The Full Wiki

• Wikis

Ordered ring: Wikis

Note: Many of our articles have direct quotes from sources you can cite, within the Wikipedia article! This article doesn't yet, but we're working on it! See more info or our list of citable articles.

Encyclopedia

In abstract algebra, an ordered ring is a commutative ring R with a total order ≤ such that for all a, b, and c in R:

• if ab then a + cb + c.
• if 0 ≤ a and 0 ≤ b then 0 ≤ ab.

Ordered rings are familiar from arithmetic. Examples include the real numbers. (The rationals and reals in fact form ordered fields.) The complex numbers do not form an ordered ring (or ordered field).

In analogy with real numbers, we call an element c ≠ 0, of an ordered ring positive if 0 ≤ c and negative if c ≤ 0. The set of positive (or, in some cases, nonnegative) elements in the ring R is often denoted by R+.

If a is an element of an ordered ring R, then the absolute value of a, denoted |a|, is defined thus: $|a| := \begin{cases} a, & \mbox{if } 0 \leq a, \\ -a, & \mbox{otherwise}, \end{cases}$

where -a is the additive inverse of a and 0 is the additive identity element.

A discrete ordered ring or discretely ordered ring is an ordered ring in which there is no element between 0 and 1. The integers are a discrete ordered ring, but the rational numbers are not.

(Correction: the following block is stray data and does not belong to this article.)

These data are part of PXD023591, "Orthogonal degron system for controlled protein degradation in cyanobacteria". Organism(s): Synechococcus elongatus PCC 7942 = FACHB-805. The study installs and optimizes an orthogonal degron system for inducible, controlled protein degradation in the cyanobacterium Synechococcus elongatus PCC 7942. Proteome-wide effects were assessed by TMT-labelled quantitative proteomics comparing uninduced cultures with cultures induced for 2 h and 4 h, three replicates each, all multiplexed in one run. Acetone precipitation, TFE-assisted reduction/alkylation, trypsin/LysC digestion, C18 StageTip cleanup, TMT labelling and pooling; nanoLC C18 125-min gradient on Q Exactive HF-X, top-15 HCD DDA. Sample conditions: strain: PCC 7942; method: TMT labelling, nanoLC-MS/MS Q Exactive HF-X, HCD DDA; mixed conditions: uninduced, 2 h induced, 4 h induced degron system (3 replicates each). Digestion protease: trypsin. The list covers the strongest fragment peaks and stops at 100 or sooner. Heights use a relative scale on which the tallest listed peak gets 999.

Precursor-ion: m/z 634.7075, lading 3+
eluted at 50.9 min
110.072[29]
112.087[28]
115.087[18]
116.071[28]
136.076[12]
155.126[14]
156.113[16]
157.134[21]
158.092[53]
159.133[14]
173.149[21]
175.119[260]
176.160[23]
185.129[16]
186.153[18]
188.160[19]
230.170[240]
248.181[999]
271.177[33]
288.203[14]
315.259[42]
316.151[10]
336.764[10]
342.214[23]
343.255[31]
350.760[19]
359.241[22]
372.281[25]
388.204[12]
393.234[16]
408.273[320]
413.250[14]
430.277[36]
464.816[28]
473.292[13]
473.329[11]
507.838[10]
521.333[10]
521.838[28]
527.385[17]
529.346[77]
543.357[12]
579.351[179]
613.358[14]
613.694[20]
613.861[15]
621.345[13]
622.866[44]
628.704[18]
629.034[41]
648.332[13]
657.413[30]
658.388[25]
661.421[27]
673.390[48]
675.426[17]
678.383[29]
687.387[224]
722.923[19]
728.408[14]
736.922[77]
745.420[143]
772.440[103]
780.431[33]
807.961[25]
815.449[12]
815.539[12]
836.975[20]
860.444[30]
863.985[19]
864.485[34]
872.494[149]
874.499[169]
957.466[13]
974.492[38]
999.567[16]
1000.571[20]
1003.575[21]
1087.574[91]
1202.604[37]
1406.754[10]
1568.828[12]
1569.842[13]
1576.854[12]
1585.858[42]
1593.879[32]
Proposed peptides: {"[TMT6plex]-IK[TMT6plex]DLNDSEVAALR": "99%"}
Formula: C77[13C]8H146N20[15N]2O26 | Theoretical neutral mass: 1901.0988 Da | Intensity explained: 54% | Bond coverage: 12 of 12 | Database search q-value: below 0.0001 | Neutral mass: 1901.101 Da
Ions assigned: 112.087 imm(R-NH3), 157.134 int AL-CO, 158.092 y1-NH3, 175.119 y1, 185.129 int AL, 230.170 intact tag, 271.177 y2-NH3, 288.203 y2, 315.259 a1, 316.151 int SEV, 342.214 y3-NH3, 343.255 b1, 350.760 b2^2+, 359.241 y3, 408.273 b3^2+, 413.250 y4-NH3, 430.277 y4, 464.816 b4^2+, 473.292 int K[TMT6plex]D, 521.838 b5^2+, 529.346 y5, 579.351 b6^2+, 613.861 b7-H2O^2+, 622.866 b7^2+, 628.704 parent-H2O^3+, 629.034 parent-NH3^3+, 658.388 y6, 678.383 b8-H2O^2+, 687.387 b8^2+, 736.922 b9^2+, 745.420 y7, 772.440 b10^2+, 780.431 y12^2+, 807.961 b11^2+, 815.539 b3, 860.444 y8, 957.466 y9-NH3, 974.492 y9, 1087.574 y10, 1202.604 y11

Basic properties

For all a, b and c in R:

• If ab and 0 ≤ c, then acbc. This property is sometimes used to define ordered rings instead of the second property in the definition above.
• |ab| = |a| |b|.
• An ordered ring that is not trivial is infinite.
• Exactly one of the following is true: a is positive, -a is positive, or a = 0. This property follows from the fact that ordered rings are abelian, linearly ordered groups with respect to addition.
• An ordered ring R has no zero divisors if and only if the positive ring elements are closed under multiplication (i.e. if a and b are positive, then so is ab).
• In an ordered ring, no negative element is a square. This is because if a ≠ 0 and a = b2 then b ≠ 0 and a = (-b )2; as either b or -b is positive, a must be positive.

Notes

The names below refer to theorems formally verified by the IsarMathLib project.

1. ^ OrdRing_ZF_1_L9
2. ^ OrdRing_ZF_2_L5
3. ^ ord_ring_infinite